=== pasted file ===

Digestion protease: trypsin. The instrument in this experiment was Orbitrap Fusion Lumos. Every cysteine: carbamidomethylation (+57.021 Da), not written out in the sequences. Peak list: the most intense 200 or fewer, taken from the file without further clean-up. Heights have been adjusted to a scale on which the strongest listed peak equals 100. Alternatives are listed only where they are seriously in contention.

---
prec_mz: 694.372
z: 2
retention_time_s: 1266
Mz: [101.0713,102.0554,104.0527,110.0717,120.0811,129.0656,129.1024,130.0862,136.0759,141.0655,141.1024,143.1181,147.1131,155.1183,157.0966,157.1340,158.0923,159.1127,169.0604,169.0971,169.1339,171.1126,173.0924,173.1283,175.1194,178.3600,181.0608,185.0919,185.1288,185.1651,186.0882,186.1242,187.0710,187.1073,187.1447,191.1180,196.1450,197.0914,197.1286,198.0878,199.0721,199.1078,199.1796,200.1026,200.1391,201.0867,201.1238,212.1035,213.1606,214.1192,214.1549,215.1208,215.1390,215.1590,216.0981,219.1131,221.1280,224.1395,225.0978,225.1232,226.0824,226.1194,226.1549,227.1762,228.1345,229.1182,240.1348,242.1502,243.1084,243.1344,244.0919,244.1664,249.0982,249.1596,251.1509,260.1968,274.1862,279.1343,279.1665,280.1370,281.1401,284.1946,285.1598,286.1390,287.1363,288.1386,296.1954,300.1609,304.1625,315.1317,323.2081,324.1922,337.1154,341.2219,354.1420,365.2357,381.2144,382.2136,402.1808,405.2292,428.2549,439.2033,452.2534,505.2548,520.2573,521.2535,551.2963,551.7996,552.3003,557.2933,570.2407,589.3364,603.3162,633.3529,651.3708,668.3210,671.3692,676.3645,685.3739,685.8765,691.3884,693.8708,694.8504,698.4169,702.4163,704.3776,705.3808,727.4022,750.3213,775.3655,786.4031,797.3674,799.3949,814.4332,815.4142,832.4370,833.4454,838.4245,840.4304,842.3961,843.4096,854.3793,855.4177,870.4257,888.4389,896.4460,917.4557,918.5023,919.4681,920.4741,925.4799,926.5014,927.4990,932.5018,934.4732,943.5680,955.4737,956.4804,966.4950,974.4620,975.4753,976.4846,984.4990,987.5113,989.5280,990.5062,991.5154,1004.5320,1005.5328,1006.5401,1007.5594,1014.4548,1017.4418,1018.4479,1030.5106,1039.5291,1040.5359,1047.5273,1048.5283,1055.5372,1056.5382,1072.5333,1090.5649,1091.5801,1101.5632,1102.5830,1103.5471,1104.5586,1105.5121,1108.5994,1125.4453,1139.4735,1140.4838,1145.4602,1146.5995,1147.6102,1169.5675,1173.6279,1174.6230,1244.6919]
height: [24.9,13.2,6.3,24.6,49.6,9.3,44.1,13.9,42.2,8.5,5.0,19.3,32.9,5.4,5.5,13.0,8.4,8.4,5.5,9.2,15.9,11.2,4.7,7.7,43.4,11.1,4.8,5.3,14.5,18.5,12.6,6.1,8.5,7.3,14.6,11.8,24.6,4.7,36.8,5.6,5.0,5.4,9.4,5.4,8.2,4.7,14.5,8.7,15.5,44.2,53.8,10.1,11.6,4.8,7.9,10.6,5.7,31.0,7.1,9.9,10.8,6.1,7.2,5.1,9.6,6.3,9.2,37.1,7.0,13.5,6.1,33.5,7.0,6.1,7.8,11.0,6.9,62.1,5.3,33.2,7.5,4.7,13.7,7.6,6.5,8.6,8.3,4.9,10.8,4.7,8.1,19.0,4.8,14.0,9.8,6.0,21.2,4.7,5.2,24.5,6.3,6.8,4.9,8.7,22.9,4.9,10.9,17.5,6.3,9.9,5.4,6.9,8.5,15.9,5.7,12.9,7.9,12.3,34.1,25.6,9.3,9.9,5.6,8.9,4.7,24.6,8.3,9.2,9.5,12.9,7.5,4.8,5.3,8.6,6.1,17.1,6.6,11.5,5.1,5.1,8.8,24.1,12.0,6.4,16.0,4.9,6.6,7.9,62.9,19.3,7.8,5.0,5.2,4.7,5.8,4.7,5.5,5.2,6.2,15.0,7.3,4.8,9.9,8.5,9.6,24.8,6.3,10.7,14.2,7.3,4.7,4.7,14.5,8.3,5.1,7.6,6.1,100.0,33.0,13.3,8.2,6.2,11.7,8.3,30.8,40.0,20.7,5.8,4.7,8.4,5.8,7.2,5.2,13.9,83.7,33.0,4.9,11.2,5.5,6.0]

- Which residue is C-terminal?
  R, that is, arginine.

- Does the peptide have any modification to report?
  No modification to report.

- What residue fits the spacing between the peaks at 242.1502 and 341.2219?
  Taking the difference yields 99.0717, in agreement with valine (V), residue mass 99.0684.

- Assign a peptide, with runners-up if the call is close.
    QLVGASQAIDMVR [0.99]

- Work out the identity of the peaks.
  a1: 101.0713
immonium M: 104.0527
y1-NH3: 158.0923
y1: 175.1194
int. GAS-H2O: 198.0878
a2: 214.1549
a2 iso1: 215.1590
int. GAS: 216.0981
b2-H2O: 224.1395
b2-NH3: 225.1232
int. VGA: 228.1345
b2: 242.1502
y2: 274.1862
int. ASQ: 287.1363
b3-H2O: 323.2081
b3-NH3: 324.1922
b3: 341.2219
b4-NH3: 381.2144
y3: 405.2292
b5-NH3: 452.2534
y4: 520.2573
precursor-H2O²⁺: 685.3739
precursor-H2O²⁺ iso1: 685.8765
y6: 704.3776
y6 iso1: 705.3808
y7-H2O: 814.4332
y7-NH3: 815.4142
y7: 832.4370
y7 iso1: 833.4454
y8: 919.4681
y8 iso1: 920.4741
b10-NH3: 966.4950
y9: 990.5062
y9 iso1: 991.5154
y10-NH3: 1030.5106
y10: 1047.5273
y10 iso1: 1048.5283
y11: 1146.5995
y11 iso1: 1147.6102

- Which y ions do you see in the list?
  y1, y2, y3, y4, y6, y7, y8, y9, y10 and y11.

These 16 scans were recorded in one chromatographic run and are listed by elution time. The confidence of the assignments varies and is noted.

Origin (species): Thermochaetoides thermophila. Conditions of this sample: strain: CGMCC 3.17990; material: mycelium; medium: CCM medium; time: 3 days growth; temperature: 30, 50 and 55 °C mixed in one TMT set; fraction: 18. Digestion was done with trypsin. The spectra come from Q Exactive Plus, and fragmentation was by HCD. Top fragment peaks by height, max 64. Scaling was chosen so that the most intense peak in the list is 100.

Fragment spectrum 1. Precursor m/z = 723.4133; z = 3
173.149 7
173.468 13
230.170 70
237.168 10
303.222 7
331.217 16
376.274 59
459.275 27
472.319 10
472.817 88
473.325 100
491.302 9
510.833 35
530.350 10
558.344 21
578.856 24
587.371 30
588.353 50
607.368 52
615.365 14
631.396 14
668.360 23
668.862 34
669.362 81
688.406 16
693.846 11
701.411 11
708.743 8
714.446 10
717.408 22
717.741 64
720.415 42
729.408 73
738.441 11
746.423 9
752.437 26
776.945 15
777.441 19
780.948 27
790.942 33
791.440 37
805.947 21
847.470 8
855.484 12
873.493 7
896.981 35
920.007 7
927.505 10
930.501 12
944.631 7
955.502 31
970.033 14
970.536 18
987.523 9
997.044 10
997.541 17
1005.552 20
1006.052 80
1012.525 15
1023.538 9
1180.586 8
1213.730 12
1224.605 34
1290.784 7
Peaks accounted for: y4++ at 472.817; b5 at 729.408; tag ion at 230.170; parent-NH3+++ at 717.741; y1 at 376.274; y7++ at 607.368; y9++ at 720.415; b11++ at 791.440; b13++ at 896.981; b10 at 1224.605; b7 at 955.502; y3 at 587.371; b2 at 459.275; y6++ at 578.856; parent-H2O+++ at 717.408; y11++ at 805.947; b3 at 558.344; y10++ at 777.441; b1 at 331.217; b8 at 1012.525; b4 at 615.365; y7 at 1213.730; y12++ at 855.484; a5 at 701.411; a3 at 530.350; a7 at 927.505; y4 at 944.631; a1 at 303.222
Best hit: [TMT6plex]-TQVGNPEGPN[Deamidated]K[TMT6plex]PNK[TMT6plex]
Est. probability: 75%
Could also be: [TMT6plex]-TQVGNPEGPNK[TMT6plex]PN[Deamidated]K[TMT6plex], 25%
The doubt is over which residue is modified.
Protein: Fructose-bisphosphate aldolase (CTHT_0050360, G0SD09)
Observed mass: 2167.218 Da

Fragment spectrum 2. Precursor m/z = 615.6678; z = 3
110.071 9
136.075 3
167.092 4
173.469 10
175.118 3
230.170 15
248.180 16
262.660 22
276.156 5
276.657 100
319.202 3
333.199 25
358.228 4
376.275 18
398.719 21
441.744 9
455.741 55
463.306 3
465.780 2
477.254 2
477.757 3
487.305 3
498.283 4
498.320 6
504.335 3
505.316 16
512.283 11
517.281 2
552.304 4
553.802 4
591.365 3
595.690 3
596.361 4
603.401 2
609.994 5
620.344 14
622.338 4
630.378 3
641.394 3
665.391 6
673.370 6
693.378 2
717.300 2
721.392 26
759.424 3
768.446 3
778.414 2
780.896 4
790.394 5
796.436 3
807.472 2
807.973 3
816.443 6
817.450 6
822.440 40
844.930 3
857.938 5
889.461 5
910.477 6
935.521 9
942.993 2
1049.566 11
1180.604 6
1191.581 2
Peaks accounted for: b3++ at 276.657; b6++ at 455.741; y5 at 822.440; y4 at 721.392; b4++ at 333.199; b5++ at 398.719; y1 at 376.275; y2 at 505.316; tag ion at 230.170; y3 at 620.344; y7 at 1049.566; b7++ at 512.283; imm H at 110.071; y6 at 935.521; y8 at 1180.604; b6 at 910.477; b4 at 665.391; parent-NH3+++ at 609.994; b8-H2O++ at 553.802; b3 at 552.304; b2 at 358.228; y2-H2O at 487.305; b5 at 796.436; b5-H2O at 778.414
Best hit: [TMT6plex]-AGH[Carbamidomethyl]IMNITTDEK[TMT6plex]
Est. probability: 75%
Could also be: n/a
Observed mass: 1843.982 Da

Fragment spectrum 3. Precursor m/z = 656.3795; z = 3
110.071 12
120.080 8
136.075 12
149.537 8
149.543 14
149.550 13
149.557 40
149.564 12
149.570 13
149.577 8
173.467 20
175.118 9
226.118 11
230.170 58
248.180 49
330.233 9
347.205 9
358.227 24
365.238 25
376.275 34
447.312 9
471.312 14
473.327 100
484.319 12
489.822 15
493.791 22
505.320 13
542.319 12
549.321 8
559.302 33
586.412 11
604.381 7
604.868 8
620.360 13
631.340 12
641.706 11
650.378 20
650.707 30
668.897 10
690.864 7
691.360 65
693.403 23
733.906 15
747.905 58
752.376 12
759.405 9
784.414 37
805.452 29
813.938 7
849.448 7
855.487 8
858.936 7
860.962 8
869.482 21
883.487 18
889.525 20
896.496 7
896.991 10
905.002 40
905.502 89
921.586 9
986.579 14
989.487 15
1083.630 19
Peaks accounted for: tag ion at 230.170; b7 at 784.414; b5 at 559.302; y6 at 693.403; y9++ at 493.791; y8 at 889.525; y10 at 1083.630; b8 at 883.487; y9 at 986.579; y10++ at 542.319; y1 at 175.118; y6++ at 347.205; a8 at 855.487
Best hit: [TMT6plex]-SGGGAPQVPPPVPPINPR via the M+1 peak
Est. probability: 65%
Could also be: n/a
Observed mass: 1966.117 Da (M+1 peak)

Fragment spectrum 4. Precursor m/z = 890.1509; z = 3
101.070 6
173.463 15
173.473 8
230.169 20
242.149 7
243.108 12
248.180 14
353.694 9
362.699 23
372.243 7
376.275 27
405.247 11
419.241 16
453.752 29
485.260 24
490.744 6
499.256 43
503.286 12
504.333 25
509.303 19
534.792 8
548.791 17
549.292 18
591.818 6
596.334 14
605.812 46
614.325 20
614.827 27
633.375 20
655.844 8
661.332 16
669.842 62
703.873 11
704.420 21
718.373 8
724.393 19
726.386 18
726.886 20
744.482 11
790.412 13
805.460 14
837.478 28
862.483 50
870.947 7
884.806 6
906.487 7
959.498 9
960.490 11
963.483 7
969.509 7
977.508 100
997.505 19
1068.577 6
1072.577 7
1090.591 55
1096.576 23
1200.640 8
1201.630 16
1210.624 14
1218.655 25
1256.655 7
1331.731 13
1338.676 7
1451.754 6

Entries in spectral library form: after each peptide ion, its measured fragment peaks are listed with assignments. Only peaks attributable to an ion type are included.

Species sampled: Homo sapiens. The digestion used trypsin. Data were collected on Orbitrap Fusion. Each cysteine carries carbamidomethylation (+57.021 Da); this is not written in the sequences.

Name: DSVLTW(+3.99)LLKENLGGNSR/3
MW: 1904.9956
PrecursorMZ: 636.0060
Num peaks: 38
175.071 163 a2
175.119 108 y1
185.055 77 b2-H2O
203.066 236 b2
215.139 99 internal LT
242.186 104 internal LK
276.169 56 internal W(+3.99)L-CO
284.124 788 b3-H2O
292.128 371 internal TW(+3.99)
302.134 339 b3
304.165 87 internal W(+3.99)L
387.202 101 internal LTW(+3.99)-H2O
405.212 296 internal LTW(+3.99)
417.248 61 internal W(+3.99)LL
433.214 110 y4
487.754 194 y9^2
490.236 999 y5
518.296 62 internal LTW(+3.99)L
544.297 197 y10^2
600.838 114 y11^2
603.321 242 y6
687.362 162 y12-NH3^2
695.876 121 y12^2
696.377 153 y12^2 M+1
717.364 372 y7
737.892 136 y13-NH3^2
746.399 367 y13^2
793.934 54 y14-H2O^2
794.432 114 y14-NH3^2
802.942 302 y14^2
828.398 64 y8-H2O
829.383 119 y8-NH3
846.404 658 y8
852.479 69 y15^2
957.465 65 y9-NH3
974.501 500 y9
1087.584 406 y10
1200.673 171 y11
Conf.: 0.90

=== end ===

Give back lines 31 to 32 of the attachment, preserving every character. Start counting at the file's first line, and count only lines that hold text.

b3-H2O: 323.2081
b3-NH3: 324.1922